I laughed as I read this pathetic story about how the poor DEA has dozens of traumatized agents and lawyers who were rolled over by the bureaucracy above them who decided to not press for any $1 billion fine against a legal drug manufacturer and distributor. How could one not laugh at them?
‘We feel like our system was hijacked’: DEA agents say a huge opioid case ended in a whimper
After two years of painstaking investigation, David Schiller and the rest of the Drug Enforcement Administration team he supervised were ready to move on the biggest opioid distribution case in U.S. history.
The team, based out of the DEA’s Denver field division, had been examining the operations of the nation’s largest drug company, McKesson Corp. By 2014, investigators said they could show that the company had failed to report suspicious orders involving millions of highly addictive painkillers sent to drugstores from Sacramento, Calif., to Lakeland, Fla. Some of those went to corrupt pharmacies that supplied drug rings.
The investigators were ready to come down hard on the fifth-largest public corporation in America, according to a joint investigation by The Washington Post and “60 Minutes.” (WT: this article is well worth the read, which includes an interview with retired DEA Agent David Schiller)
The DEA team — nine field divisions working with 12 U.S. attorney’s offices across 11 states — wanted to revoke registrations to distribute controlled substances at some of McKesson’s 30 drug warehouses. Schiller and members of his team wanted to fine the company more than $1 billion. More than anything else, they wanted to bring the first-ever criminal case against a drug distribution company, maybe even walk an executive in handcuffs out of McKesson’s towering San Francisco headquarters to send a message to the rest of the industry.
“This is the best case we’ve ever had against a major distributor in the history of the Drug Enforcement Administration,” said Schiller, who recently retired as assistant special agent in charge of DEA’s Denver field division after a 30-year career with the agency. “I said, ‘How do we not go after the number one organization?’”I have a number of problems with the idiots involved and with the idiot who wrote and published the piece about their effort to levy a billion dollar fine against a company who will simply turn that fine into higher costs for buyers of their drugs and simply not even feel the breeze as that pathetic lame ass shot goes by.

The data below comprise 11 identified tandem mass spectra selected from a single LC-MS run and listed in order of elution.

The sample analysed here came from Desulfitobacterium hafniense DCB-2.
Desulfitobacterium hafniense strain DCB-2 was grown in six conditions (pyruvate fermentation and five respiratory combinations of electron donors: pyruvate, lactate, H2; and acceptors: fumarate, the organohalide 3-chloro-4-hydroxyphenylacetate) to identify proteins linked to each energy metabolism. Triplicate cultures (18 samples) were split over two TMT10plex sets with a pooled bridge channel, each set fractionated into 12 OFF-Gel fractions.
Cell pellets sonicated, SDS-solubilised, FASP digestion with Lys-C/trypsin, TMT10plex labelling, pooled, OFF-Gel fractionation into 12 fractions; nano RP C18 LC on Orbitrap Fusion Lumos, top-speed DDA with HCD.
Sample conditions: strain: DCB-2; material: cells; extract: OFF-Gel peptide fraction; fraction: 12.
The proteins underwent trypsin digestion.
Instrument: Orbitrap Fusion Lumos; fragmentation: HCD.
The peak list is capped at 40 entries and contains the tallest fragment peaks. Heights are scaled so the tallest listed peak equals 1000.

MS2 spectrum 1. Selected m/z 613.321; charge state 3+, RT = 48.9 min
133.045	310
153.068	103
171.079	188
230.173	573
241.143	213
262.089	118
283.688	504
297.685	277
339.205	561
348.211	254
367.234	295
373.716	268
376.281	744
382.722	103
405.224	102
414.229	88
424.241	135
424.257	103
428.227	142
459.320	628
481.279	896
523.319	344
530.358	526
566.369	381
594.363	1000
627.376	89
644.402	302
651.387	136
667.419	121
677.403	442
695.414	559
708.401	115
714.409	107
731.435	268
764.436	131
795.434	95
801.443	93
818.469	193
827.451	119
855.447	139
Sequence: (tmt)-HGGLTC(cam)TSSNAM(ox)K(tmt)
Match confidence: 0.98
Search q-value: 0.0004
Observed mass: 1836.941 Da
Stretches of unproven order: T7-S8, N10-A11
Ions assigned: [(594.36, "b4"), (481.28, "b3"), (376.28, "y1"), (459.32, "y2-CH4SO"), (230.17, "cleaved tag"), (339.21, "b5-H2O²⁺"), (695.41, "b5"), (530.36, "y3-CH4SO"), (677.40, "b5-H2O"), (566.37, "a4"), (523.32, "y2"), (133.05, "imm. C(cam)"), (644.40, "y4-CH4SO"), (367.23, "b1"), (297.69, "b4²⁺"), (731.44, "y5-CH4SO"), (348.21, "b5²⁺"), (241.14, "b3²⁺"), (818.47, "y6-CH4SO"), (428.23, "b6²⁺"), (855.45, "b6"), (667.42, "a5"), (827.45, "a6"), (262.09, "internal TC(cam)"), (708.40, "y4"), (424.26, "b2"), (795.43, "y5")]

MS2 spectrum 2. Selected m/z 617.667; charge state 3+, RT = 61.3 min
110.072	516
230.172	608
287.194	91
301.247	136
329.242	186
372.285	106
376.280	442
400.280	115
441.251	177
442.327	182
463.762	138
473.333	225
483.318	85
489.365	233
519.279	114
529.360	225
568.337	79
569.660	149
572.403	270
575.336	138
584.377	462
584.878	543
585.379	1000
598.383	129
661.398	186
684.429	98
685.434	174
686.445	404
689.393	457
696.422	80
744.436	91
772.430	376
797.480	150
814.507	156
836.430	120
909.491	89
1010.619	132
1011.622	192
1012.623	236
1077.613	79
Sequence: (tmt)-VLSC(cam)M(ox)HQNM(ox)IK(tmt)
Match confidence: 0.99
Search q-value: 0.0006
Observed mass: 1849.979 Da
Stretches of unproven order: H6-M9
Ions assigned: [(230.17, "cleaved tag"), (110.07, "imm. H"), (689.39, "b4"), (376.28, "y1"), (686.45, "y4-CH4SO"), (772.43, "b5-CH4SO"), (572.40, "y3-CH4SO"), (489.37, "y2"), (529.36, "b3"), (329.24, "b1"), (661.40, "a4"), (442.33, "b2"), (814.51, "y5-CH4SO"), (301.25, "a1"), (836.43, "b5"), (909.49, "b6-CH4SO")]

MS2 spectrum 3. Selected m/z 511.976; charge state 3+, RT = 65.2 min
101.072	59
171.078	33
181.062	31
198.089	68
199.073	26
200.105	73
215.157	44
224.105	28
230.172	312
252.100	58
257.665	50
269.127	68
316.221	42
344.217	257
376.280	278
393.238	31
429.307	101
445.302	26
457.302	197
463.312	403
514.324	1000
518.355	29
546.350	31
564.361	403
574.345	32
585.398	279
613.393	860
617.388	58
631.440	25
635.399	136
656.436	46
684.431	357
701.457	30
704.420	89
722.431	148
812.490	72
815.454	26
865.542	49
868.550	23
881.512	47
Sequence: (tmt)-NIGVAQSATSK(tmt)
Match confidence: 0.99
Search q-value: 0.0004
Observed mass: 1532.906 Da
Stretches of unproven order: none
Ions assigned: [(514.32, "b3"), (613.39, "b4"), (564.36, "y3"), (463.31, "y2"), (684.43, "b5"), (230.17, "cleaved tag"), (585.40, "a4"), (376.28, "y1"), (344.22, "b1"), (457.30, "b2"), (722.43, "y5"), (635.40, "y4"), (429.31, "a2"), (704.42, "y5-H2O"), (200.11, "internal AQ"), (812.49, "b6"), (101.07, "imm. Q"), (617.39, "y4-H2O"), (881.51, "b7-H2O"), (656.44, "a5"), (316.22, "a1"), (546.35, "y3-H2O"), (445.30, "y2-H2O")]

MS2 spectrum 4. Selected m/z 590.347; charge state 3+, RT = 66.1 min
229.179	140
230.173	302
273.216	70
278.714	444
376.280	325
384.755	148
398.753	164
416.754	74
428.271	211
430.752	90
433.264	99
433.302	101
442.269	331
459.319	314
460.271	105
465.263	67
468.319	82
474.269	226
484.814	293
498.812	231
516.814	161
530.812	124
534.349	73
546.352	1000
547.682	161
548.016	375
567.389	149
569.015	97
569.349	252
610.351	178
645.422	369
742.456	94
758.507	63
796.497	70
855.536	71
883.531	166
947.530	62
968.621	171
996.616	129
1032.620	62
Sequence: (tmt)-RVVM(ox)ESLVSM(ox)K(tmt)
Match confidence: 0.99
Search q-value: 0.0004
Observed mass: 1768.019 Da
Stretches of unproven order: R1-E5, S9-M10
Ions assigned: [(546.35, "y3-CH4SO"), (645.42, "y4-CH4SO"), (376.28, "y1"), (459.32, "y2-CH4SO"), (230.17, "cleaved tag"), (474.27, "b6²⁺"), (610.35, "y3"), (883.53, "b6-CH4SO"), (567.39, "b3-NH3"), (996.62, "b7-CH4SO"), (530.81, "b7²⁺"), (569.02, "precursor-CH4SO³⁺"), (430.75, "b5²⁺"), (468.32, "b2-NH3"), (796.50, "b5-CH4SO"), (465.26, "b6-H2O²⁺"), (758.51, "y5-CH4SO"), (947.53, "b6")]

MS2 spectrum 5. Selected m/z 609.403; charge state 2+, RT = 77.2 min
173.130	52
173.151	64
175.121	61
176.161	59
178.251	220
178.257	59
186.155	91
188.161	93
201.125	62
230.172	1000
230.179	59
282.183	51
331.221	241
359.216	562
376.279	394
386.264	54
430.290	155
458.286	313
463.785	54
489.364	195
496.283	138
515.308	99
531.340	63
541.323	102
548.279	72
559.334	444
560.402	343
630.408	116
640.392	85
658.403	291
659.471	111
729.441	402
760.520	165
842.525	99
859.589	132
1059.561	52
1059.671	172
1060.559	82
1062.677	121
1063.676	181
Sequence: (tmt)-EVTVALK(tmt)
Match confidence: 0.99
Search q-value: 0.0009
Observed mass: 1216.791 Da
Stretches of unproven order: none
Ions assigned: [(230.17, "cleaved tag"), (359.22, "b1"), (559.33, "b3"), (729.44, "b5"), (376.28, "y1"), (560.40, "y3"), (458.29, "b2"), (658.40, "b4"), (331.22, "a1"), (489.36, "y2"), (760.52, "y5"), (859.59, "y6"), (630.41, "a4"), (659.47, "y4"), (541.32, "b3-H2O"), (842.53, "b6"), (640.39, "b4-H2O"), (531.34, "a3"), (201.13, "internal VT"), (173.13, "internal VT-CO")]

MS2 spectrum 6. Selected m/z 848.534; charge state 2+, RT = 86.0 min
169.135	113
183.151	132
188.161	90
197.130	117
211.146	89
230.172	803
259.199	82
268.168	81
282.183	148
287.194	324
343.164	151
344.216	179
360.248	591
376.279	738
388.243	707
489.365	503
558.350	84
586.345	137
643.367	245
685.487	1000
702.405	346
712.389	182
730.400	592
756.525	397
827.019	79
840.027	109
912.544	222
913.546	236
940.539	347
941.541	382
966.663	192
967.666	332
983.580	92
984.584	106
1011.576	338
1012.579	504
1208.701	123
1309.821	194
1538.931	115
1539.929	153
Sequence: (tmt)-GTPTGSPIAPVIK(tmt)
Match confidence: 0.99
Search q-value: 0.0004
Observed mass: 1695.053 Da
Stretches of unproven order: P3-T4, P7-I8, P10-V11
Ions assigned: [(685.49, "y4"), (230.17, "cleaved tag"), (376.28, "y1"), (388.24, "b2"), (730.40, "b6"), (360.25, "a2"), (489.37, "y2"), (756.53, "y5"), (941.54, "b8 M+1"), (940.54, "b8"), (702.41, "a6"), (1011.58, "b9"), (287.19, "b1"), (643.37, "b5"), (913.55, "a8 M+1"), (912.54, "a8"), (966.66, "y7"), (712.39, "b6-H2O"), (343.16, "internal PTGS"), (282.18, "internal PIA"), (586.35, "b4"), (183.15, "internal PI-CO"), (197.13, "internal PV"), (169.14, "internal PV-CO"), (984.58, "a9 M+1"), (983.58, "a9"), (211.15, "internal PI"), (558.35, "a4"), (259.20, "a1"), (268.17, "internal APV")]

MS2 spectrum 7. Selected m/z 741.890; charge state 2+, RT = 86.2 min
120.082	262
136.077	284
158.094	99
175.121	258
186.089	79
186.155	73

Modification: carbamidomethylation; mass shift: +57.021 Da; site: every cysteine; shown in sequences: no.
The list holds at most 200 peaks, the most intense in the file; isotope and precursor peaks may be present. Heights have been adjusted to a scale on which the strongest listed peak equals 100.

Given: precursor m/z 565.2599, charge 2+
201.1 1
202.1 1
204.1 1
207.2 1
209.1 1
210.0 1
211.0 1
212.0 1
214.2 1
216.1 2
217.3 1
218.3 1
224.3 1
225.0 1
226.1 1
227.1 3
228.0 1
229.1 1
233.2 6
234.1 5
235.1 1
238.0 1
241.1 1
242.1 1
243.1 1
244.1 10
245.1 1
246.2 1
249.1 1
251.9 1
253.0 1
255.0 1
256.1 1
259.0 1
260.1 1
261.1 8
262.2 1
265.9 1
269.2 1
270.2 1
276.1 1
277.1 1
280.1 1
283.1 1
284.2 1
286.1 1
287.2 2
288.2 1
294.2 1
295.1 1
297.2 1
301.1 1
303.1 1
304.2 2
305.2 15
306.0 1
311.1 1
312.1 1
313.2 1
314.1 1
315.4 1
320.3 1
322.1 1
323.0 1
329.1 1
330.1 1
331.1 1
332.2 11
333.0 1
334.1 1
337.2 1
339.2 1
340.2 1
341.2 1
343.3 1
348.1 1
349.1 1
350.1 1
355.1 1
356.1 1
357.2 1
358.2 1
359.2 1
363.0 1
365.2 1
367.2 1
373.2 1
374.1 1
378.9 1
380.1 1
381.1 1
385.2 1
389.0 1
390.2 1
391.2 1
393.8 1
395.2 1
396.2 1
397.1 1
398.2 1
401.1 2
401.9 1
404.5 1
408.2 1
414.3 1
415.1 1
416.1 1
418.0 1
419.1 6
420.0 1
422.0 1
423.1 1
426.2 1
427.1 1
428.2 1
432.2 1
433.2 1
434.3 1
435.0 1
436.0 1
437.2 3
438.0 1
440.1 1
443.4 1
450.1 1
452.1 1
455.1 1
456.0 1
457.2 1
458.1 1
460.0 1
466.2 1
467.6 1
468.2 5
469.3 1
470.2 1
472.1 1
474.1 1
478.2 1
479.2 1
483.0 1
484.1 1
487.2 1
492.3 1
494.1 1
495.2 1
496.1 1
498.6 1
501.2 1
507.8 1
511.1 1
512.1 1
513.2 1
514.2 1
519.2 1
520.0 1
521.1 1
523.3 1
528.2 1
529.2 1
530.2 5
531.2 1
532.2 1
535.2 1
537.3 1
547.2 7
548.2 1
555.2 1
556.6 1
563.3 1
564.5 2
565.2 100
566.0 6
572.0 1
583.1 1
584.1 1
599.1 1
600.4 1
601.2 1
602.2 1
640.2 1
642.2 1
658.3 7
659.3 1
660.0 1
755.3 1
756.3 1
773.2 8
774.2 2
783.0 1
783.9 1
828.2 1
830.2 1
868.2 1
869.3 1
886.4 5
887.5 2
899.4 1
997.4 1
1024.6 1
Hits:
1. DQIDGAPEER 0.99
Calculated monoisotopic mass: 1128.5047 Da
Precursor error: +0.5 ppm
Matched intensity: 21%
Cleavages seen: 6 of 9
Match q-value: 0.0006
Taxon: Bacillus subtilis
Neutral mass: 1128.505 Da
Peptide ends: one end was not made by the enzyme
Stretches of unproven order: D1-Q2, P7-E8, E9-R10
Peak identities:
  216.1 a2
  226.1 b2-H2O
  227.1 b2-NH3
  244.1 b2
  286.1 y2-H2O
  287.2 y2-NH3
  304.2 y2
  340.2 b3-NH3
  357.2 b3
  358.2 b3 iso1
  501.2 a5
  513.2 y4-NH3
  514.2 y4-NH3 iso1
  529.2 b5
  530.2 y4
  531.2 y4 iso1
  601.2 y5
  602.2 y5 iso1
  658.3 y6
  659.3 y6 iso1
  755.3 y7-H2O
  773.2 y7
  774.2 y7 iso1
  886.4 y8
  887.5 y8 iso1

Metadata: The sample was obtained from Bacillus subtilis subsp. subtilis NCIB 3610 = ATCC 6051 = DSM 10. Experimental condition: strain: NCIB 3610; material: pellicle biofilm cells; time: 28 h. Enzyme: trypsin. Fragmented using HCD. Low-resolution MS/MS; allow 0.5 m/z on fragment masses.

The investigators were 9 DEA Field Divisions of Agents and their lackeys and minions plus 12 U.S. Attorney's offices with all their lackeys and minions and they ALL TOOK 2 YEARS to come to the conclusion that a case could be made to sue McKesson Corp after two years of detailed investigating and digging. Why would they expect McKesson to have to delve that deep into their orders and stock management system in order to comply with the law? That seems really hugely intrusive and far beyond the capabilities of a mere corporation. I mean, just look at the level of effort it took the DEA and US Attorneys to figure out that something may not be alright in Livonia.
I'm sick and tired of paying the fines for all the corporations and their lawyers who walk away uncharged and unaccused after committing massive crimes and frauds on the people. The government lawyers always settle for a handful of dollars when the guilty parties are wealthy, well known, their guilt well established and yet they pay no penalty at all for screwing and stealing from the people and the government lawyers always help them get away. That's getting old.
Some of this is allegedly reported by The Washington Post and 60 minutes and therefore doesn't pass the smell test. I prefer honest sources for my facts and information and I'll pass up any that have a long history of lying and making stuff up and pawning it off on us as actual 'news'.
And finally, I realize that the government's helping hand is meant to be extended only to women, minorities, disadvantaged folks, illegal immigrants, dreamers and lone wolf terrorists but couldn't somebody in the DEA have simply picked up the phone, called McKesson and told them the DEA was concerned about some of the drug shipments they were making and in that way solved the problem? Wouldn't that have saved the millions of manhours they and the US Attorneys blew over 2 years trying to make a case against the company?
In the end, wouldn't it have been better if the DEA stopped acting like the gestapo and tried acting like an agency concerned with the health and well-being of the citizenry of the United States?